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Secret Societies of the Middle Ages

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Author Topic: Secret Societies of the Middle Ages  (Read 1695 times)
Trena Alloway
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« Reply #90 on: February 01, 2009, 09:23:48 pm »

also, in some sort, the admiral of the order; and on this account the preceptor of Acre was subordinate to him. The treasurer had the same allowance of horses, &c. as the seneschal.

The draper had charge of the clothing of the order: he was to see that each brother was decently and properly dressed. His allowance was four horses, two esquires, and a pack-servant.

The Turcopilar was the commander of the light horse. All the armed serving-brethren and the Turcopoles were under his command. He was himself subordinate to the marshal. When he was going into action, some of the knights were sent with him. These were under his orders; but if their number amounted to ten, and they had with them a banner and a knight-preceptor, the Turcopilar became subordinate to this officer; which proves that the office of Turcopilar was not one of the higher dignitaries of the order. The Turcopilar was allowed four horses.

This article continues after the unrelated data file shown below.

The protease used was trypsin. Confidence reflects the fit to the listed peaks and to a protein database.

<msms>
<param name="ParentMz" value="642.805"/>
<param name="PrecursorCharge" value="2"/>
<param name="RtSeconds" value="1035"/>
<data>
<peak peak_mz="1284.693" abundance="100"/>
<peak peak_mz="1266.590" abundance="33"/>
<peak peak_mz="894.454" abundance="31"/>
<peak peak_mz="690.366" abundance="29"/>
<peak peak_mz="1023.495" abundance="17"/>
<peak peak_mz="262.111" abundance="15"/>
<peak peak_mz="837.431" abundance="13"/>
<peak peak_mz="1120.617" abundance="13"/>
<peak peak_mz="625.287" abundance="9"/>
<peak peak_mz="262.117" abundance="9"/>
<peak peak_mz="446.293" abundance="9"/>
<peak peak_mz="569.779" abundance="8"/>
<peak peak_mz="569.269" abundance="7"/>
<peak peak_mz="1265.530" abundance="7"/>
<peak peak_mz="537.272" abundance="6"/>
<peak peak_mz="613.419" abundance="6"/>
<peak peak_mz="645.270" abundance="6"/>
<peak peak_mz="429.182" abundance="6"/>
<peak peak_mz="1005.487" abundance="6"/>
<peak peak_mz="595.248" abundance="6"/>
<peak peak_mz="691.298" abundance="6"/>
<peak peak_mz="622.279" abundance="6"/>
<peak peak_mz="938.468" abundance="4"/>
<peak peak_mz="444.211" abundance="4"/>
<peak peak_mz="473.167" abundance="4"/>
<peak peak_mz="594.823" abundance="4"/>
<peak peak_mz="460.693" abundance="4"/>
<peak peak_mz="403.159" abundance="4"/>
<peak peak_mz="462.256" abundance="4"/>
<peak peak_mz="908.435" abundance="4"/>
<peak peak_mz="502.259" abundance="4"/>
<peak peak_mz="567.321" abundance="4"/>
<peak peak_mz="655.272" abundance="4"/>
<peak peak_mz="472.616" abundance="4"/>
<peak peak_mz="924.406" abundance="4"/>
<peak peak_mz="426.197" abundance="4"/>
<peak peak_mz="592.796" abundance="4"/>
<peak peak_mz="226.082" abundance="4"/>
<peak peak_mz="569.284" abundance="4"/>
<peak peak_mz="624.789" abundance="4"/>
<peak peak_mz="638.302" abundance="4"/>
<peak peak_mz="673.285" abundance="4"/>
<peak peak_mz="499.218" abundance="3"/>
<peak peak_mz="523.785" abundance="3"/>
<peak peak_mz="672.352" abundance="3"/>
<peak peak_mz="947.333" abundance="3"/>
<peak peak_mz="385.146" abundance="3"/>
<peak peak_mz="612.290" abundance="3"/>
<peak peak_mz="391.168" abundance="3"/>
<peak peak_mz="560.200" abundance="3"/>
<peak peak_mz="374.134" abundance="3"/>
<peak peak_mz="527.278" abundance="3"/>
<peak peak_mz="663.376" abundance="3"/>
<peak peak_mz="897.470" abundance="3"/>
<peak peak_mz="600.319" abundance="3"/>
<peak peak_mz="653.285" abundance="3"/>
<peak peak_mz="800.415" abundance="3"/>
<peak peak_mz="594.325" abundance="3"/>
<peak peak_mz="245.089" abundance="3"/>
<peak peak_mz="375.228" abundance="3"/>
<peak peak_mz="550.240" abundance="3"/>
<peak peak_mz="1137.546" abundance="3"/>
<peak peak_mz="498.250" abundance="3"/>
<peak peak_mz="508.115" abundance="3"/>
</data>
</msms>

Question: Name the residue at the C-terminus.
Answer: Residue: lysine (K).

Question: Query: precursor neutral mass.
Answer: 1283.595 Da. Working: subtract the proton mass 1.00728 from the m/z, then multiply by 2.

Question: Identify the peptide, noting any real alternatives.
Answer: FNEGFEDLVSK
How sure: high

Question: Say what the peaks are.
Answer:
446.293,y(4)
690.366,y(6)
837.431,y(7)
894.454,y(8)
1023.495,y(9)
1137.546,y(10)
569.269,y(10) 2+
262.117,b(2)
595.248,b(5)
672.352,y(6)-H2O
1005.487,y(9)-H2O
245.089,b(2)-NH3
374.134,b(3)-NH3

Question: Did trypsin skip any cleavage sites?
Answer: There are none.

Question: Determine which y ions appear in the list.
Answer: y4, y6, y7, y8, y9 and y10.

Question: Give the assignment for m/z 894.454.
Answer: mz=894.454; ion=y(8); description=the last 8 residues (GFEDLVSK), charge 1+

Besides these offices of the order in the East, there were the great-priors, great-preceptors, or provincial-masters (for the terms are synonimous) of the three provinces of Jerusalem, Tripolis, and Antioch; and the preceptors, who were subordinate to them.

The great-prior of the kingdom of Jerusalem was also treasurer. His office has been already noticed. The great-priors of Tripolis and Antioch had the superintendence over the brethren and the possessions of the order in these provinces. They had the same allowances of attendants and horses as the seneschal. The prior of Antioch, when on a journey to Armenia, which bordered on his province, and in which the order had possessions, was allowed to take with him a chaplain and a portable chapel, as the Armenians were monophysite heretics, with whom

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